In a dispute over patents for games console controllers, Subsonic has defeated electronic giant Sony in Paris. The Japanese electronics manufacturer stumbled over formalities regarding the transfer of patents and entry in the national patent register, with unfair competition also coming into play.
4 October 2022 by Konstanze Richter
The dispute revolves around three patents, EP 08 67 212, EP 08 34 338 and EP 13 31 974, which cover controllers for the popular Sony PlayStation games console. All three patents have now expired: EP 212 and EP 338 in 2017, with EP 974 expiring in 2020.
The Court of Appeal in Paris dismissed the infringement action (case ID: 20/12901), thus following a decision of the first-instance Judicial Court of Paris from 2020. At the core of the decision was whether plaintiff Sony Interactive Entertainment officially owned the patents at the time it filed the suit.
Sony Computer Entertainment is registered in the European Patent Register as the applicant for all three patents. However, according to the Japanese company, it transferred the patent rights to Sony Interactive Entertainment during a restructuring in 2010.
In the present case, the latter company is thus the plaintiff. It acts alongside its European licensee Sony Interactive Entertainment Europe, and French distributor Sony Interactive Entertainment France.
Defendant Subsonic, founded in 2008, manufactures products and accessories for video and computer games, electronic games and leisure articles. Among its offering are PS3 controllers for the PlayStation 4 console.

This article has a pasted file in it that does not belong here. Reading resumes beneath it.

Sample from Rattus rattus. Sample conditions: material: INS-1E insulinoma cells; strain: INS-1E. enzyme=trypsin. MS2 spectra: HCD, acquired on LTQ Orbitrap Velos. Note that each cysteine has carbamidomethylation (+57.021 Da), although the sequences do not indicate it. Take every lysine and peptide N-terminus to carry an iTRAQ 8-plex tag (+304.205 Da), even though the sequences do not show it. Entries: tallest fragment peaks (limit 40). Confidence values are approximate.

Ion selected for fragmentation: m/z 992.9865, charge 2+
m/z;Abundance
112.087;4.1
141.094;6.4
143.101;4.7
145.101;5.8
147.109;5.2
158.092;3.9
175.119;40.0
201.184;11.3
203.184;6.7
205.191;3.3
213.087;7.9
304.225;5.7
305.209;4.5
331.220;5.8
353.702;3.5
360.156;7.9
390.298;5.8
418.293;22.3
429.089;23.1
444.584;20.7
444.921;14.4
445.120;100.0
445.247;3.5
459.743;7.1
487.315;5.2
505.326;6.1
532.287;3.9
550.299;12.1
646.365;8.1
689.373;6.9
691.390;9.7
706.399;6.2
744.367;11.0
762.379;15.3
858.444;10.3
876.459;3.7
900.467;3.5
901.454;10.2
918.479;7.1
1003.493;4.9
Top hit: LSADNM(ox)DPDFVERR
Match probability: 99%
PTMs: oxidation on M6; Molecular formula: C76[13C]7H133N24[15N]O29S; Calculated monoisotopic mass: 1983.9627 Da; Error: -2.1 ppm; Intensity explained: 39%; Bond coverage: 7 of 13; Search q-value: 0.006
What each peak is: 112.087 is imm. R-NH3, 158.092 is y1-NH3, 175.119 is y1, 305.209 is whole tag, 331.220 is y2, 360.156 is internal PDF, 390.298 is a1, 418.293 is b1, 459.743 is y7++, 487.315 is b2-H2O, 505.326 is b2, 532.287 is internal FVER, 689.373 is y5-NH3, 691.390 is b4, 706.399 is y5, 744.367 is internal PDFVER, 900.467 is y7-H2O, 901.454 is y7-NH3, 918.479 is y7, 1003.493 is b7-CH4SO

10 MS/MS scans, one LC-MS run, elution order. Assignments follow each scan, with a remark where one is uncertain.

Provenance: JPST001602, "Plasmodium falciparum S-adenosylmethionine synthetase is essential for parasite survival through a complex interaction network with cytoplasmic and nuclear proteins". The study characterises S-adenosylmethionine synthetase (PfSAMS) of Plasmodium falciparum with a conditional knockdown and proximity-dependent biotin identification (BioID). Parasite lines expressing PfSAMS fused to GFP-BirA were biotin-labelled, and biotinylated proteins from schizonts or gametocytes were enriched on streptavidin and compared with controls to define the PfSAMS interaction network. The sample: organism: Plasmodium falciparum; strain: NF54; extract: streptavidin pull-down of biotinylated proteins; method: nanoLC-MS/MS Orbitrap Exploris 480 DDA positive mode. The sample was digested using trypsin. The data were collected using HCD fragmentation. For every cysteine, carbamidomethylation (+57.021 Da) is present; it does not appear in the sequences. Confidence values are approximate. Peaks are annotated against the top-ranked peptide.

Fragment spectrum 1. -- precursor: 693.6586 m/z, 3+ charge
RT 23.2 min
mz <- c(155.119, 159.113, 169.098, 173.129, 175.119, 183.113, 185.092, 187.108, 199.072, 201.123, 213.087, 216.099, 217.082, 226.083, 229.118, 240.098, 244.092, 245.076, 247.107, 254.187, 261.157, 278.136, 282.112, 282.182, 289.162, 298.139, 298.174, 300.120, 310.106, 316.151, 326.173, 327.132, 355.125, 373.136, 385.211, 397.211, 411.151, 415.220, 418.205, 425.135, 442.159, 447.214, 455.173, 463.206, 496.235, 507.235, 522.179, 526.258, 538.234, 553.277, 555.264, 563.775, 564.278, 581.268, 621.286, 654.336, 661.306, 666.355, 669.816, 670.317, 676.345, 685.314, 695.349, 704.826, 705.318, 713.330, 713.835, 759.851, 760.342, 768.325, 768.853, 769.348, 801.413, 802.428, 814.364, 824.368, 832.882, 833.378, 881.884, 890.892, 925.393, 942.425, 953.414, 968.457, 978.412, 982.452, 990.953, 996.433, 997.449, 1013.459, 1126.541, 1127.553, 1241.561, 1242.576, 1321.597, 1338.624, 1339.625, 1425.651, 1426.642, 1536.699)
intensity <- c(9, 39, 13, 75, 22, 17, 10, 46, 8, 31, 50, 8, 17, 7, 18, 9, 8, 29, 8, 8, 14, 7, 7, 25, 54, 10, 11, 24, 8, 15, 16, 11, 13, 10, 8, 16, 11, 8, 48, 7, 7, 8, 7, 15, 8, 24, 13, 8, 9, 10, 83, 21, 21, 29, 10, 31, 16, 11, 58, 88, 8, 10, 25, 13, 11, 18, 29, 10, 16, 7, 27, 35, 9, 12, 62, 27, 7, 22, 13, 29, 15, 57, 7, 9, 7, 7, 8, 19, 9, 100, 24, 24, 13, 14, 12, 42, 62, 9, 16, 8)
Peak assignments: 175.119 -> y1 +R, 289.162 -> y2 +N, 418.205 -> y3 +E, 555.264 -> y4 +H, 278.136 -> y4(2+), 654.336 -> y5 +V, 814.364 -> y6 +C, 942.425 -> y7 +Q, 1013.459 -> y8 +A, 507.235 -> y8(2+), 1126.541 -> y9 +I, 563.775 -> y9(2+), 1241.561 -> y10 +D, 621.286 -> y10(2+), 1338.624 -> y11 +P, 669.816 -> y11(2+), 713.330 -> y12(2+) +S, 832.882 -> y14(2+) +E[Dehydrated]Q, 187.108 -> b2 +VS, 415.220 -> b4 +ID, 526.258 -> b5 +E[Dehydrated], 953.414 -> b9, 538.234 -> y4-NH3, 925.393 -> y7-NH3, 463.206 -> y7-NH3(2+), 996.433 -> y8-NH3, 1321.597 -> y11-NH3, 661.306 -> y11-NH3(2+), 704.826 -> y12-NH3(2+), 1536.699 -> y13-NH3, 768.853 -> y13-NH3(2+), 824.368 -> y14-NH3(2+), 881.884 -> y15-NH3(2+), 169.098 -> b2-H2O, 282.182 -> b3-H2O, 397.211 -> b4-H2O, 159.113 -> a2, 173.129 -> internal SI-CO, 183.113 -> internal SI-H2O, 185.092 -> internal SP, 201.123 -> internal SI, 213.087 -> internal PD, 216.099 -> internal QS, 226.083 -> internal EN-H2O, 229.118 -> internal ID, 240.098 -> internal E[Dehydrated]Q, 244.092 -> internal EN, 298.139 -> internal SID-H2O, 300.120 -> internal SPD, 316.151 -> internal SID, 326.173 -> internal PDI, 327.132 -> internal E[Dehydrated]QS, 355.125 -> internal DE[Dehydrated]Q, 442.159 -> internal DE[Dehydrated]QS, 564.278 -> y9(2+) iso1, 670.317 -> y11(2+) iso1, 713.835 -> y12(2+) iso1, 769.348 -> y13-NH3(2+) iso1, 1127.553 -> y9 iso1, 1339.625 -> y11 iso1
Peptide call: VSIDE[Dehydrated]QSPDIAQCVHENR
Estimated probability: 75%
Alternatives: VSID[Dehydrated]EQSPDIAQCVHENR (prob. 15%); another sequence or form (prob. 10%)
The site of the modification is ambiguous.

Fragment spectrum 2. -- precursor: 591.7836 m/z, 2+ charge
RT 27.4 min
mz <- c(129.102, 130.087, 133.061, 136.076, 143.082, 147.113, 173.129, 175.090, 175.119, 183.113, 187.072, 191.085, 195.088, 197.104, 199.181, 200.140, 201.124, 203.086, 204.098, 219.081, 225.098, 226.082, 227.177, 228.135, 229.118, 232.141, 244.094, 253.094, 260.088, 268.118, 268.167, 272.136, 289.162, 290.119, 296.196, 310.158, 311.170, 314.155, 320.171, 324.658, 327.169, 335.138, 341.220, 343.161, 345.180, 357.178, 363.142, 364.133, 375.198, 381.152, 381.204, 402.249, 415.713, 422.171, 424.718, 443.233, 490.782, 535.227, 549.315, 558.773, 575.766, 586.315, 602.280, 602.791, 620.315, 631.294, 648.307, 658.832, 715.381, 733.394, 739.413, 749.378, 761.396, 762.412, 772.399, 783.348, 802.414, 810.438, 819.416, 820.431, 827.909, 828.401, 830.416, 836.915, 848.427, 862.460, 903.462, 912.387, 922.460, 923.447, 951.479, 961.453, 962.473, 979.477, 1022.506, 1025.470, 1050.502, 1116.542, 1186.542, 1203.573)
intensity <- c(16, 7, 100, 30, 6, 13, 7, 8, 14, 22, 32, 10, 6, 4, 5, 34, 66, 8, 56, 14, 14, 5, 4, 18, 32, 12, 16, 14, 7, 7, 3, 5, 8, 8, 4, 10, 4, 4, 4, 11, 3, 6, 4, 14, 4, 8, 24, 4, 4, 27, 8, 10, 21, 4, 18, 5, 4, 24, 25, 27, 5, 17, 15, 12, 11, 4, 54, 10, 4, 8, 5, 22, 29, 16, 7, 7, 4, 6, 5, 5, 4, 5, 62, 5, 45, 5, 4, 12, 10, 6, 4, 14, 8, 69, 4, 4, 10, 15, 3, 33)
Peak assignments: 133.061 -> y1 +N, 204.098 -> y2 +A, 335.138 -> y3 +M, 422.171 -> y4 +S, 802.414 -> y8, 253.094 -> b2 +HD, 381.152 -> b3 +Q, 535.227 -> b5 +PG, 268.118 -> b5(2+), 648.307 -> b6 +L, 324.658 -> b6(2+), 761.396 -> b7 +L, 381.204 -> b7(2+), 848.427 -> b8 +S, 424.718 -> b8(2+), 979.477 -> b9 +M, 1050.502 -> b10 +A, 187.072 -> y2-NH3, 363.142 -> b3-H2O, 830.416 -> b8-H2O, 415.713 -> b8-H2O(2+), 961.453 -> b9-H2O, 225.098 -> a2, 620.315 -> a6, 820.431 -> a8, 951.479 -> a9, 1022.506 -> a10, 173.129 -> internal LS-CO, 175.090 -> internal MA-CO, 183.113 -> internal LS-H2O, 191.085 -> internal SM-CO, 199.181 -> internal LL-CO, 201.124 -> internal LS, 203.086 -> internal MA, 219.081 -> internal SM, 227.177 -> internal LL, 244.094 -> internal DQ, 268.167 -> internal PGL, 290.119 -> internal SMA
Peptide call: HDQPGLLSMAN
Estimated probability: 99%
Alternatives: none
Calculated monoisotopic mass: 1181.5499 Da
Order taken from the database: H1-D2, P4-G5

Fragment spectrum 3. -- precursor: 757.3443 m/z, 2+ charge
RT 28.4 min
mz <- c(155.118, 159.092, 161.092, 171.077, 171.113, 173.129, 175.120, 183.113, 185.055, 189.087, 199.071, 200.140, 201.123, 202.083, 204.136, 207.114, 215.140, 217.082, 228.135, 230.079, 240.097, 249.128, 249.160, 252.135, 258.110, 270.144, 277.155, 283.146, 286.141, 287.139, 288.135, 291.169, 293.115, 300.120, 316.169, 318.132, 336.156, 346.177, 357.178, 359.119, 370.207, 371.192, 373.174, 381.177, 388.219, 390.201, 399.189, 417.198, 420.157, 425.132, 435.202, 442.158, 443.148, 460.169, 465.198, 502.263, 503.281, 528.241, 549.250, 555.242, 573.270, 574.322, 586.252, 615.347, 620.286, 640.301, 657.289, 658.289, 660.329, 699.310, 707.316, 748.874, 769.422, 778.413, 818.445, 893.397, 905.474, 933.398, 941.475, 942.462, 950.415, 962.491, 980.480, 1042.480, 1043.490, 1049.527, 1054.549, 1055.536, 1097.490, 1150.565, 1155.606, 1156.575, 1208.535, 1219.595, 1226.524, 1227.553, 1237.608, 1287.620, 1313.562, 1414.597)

In November 2014, the parties signed an agreement. Subsonic agreed to refrain from marketing products bearing any form of symbols or marks similar to Sony trademarks in circulation as of May 2014. For the sale of the products in stock, Sony granted the French company a grace period of ten months.
Then, in October 2016, Subsonic turned to the competition authority, alleging that Sony was using package deals to exclude competitors. It accused the Japanese electronics manufacturer of negatively impacting the compatibility of Subsonic’s controllers with its technical requirements. This case is currently still pending.
At the same time, Subsonic questioned the validity of Sony’s three patents EP 212, EP 338 and EP 974.
Then, in 2017, Sony undertook a saisie-contrefaçon, known as a product seizure, at Subsonic’s headquarters in France. Consequently, it filed a lawsuit against Subsonic at the Judicial Court of Paris (case ID: 17/01825). Sony accused its French competitor’s controllers of infringing several features in the Sony’s three patent claims.
However, Subsonic countered that according to an agreement from November 2014, it had received permission from Sony to market its PS3 controllers on the condition that the controllers did not contain any characters that infringe Sony’s trademark.
Moreover, Sony Interactive Entertainment could not prove it was the owner of the French part of the patents at the time of the lawsuit and seizure in late 2016. At that time, the French patent office INPI had received no registration of the transfer of the patents from the original applicant Sony Computer Entertainment.